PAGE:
Concluding that employees need training without conducting a needs assessment is counterproductive. Other factors beyond the lack of expertise may contribute to underperformance from employees. For instance, the lack of an appropriate feedback system may demotivate employees. Also, inappropriate consequences in case of underperformance may spur resentment from employees, thereby worsening the situation.
What content, method, and media would you choose if you were asked to develop a training program for these sales agents? Explain your answers as best you can, given the limited information provided.
Discussions as an employee training method would be the most effective given the reigning circumstances at the Telecommunications Company. Discussions bolster engagement by allowing an open conversation between the trainer and trainee (Stewart and Brown 352). Since the teams at the company are large and dispersed, a virtual meeting that allows feedback would be the most suitable.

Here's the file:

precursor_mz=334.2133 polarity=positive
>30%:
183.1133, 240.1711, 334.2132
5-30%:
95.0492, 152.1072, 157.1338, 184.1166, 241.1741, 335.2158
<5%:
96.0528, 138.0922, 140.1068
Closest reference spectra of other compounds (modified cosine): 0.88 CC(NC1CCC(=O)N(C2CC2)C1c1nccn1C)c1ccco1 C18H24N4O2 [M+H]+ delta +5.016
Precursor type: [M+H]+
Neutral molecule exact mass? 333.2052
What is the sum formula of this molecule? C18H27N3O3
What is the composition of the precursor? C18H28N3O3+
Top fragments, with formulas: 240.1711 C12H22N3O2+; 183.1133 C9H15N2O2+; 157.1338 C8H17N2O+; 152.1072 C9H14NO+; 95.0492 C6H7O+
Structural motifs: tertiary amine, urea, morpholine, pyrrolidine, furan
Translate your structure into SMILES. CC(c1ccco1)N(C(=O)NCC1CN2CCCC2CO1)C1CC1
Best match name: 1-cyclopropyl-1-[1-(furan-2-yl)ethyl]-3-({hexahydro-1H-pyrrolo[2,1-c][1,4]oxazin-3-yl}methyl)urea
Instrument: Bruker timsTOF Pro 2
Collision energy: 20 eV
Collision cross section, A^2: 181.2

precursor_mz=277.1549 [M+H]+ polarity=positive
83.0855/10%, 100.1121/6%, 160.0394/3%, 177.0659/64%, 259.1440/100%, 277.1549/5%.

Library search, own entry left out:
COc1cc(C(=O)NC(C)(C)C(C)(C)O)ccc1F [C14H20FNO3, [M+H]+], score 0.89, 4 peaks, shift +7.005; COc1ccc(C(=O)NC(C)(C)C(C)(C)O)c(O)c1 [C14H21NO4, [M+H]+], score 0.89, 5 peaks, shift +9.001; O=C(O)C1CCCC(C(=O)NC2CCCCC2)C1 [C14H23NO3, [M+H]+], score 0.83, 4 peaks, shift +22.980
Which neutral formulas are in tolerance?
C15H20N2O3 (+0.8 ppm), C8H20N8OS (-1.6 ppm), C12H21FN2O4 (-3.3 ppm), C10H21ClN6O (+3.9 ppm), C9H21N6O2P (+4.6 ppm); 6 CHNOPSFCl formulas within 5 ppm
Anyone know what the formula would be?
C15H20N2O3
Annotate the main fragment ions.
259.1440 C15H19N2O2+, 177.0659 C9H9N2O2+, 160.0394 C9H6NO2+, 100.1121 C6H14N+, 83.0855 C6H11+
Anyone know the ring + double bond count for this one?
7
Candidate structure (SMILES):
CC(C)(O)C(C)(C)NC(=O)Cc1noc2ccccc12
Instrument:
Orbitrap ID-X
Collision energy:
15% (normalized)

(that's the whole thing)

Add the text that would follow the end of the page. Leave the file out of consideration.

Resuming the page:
Stewart, Greg L., and Kenneth G Brown. Human Resource Management: Linking Strategy to Practice. Hoboken, NJ, John Wiley & Sons, Inc., 2019.
We’ll write everything from scratch
Hypothetical Telecommunications Discussion A
Please read the case and answer the questions at the end. Please respond to two of your peers. Do you agree or disagree?
Sales at a large telecommunications company were down for the third quarter. Management reviewed several strategies to improve sales and concluded that one solution would be to improve training for the large, dispersed sales force.
For the sake of the training, the department began using a needs assessment it had conducted several years before to develop enhanced training. The plan was first to update the original needs analysis and then to develop new training strategies based on what it found. The department also began investigating new training technologies as a possible means to reduce training delivery costs. However, management was so intent on doing something quickly that the training department was ultimately pressured into purchasing a generic, off-the-shelf package from a local vendor.